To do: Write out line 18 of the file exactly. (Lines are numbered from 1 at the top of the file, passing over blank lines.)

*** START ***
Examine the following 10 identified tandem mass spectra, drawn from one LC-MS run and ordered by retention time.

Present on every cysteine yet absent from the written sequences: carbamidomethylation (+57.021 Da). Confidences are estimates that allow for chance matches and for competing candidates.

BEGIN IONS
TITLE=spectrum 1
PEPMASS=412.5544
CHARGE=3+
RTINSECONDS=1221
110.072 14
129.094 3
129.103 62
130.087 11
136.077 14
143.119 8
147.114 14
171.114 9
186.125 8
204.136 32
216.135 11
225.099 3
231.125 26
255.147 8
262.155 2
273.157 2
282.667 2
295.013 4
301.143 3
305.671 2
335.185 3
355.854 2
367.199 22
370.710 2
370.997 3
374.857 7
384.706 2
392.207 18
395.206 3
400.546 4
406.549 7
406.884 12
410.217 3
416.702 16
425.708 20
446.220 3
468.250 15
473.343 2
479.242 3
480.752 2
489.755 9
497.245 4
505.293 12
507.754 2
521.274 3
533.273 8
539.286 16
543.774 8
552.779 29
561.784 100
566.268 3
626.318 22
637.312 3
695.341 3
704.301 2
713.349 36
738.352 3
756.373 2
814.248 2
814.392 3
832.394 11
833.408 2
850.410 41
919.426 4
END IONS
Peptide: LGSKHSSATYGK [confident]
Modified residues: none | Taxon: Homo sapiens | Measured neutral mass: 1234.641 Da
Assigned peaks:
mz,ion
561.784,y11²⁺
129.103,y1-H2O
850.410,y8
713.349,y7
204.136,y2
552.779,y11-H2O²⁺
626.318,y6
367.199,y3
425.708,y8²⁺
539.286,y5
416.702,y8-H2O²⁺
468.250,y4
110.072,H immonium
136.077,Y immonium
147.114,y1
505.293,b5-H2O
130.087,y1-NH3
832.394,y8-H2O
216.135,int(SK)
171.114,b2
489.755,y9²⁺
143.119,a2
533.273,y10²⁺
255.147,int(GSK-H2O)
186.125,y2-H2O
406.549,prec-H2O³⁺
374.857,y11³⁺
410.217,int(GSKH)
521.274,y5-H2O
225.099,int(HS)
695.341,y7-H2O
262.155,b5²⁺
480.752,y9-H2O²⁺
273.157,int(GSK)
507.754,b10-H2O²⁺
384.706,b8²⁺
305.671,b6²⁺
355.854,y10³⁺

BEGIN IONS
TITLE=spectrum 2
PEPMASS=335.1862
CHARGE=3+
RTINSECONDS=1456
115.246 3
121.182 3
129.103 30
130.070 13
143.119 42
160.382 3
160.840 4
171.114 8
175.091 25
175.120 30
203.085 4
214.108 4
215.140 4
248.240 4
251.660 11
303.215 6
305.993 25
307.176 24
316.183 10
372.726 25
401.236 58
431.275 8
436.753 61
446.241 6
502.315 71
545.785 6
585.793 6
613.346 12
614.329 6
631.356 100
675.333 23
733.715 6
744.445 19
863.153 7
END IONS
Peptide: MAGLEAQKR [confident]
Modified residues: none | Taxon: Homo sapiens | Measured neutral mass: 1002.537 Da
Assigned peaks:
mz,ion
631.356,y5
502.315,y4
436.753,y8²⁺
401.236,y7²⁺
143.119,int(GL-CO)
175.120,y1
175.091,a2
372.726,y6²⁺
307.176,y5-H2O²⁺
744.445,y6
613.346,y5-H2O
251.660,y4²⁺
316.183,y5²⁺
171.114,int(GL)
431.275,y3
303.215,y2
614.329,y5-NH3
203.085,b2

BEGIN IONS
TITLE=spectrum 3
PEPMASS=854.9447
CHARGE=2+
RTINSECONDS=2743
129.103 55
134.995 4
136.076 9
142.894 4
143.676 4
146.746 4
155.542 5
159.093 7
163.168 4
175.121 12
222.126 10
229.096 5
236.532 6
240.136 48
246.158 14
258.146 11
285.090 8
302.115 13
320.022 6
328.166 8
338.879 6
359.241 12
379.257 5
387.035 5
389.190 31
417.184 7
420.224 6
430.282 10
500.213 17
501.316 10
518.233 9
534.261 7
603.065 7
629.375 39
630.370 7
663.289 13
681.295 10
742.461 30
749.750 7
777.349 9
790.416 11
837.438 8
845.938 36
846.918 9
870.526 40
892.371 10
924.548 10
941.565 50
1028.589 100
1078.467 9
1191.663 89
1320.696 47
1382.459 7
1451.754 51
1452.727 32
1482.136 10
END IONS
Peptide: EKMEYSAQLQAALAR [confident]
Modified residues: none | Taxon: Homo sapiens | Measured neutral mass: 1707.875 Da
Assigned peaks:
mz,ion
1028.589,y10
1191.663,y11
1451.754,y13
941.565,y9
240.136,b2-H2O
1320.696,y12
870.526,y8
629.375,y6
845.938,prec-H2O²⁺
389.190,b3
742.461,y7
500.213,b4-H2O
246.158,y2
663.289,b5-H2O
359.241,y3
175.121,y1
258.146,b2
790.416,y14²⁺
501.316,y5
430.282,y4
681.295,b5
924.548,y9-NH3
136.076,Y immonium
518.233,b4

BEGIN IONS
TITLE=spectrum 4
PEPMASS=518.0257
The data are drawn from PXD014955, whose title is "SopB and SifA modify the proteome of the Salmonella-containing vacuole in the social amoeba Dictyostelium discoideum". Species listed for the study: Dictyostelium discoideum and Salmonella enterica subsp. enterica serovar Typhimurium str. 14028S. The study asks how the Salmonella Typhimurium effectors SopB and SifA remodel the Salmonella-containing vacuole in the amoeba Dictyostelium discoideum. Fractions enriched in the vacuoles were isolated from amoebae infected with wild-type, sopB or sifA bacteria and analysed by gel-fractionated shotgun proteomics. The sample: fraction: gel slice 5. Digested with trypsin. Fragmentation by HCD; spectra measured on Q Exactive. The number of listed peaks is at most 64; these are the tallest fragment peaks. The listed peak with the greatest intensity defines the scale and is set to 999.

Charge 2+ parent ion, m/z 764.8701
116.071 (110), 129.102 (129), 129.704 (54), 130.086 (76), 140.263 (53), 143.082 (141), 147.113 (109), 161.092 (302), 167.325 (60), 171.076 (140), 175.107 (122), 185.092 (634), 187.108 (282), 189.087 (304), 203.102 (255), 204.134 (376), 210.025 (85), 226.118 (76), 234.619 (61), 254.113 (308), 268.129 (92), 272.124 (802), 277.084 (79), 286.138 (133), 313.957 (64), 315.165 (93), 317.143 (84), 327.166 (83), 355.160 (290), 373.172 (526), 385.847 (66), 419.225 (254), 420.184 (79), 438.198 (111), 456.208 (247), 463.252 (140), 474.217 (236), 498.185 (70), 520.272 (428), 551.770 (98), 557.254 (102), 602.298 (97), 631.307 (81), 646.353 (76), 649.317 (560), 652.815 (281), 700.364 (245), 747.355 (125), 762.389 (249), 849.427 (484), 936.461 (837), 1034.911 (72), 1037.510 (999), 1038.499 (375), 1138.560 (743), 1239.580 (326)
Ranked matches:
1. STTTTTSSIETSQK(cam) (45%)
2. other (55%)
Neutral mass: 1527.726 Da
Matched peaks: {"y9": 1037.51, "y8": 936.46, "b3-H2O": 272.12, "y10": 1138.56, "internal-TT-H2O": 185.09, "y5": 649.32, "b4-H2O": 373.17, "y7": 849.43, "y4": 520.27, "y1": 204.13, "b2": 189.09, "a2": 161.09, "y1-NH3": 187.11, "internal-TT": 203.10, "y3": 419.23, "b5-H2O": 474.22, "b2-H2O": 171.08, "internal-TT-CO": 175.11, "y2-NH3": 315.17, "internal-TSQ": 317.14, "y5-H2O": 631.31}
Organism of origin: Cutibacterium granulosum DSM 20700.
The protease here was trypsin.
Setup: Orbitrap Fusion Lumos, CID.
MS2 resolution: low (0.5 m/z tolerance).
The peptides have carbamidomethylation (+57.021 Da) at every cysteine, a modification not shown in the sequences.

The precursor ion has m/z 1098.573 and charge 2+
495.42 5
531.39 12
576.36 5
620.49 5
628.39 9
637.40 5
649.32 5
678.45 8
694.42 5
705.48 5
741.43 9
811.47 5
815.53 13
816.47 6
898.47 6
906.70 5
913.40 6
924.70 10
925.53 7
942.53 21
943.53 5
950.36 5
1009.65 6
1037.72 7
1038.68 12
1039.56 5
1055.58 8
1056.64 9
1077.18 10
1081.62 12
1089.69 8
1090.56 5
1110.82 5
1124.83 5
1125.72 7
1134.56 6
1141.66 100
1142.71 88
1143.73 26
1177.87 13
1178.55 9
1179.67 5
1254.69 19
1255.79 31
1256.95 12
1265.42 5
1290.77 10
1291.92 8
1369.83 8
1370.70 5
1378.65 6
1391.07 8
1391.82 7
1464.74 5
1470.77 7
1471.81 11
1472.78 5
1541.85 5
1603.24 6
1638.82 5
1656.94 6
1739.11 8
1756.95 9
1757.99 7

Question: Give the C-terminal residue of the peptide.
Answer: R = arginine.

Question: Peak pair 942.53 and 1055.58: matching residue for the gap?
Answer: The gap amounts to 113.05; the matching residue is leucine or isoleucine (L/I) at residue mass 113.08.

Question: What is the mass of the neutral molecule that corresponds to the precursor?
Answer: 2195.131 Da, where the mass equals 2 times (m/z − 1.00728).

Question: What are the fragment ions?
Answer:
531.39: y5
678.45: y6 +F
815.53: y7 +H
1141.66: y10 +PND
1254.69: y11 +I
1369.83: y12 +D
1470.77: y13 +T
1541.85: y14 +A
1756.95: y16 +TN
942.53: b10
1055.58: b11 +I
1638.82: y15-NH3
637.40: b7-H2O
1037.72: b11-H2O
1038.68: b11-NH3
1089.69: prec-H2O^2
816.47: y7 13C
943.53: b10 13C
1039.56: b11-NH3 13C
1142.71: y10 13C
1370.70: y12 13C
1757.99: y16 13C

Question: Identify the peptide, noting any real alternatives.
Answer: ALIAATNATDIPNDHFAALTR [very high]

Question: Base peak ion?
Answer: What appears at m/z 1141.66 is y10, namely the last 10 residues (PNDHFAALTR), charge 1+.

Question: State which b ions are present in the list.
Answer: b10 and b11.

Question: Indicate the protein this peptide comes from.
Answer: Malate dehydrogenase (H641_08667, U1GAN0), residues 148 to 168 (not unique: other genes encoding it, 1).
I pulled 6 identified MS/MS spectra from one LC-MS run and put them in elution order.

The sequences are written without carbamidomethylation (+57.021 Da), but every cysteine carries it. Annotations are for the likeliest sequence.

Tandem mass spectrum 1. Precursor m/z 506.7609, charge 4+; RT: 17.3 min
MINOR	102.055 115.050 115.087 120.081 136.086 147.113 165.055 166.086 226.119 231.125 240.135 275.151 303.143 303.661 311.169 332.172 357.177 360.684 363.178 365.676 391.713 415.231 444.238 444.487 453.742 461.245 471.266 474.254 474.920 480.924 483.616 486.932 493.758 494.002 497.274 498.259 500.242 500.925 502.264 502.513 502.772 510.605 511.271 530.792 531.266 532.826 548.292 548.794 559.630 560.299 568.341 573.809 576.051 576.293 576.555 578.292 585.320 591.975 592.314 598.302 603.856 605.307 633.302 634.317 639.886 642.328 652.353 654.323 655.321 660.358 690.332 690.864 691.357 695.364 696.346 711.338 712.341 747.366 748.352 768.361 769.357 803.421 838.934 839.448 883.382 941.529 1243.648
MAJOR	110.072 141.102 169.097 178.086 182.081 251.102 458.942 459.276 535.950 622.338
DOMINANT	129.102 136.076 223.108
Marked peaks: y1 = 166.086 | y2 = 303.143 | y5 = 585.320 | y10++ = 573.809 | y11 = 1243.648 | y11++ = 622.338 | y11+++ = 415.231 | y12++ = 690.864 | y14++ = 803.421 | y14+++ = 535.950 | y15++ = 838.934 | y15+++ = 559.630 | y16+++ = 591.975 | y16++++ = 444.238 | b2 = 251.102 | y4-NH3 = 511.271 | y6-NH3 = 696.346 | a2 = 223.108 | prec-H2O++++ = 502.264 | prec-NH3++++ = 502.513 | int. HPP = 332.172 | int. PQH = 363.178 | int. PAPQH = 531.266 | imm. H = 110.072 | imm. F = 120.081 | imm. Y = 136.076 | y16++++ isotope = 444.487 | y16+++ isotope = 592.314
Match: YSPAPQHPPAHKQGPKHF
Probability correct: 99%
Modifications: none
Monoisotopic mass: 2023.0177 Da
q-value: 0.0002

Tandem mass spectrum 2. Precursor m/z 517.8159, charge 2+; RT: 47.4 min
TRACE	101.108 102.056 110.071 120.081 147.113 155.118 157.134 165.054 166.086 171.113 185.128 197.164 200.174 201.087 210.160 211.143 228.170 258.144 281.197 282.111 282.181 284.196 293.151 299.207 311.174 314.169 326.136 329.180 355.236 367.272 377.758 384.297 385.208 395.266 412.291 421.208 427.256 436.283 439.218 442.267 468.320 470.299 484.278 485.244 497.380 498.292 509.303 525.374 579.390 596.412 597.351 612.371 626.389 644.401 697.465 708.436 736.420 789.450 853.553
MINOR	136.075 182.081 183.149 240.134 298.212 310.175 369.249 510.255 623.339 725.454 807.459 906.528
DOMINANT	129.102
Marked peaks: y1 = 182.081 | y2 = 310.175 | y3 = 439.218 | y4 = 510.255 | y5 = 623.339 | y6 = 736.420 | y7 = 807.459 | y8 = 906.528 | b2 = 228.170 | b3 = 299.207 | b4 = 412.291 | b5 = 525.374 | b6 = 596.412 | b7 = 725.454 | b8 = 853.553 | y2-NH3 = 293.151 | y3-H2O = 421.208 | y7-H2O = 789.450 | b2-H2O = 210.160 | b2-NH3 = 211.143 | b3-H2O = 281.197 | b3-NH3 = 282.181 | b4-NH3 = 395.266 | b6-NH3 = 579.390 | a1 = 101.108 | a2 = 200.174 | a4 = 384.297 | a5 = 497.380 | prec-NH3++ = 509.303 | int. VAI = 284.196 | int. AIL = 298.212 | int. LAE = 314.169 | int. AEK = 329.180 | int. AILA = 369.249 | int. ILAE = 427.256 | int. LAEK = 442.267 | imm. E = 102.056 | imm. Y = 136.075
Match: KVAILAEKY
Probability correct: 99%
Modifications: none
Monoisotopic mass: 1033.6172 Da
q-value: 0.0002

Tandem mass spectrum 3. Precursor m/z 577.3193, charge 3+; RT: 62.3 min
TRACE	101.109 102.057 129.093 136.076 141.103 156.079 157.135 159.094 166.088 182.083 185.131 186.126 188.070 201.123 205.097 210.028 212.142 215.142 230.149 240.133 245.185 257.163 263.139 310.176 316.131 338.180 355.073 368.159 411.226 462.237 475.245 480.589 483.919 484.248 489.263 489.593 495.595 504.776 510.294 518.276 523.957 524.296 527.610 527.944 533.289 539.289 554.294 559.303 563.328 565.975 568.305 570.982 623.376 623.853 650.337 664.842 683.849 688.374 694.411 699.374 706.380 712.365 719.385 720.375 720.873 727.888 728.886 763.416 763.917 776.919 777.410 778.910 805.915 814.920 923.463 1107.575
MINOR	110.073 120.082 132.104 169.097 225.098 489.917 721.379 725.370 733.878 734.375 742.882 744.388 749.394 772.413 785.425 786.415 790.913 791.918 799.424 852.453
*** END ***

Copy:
216.135 11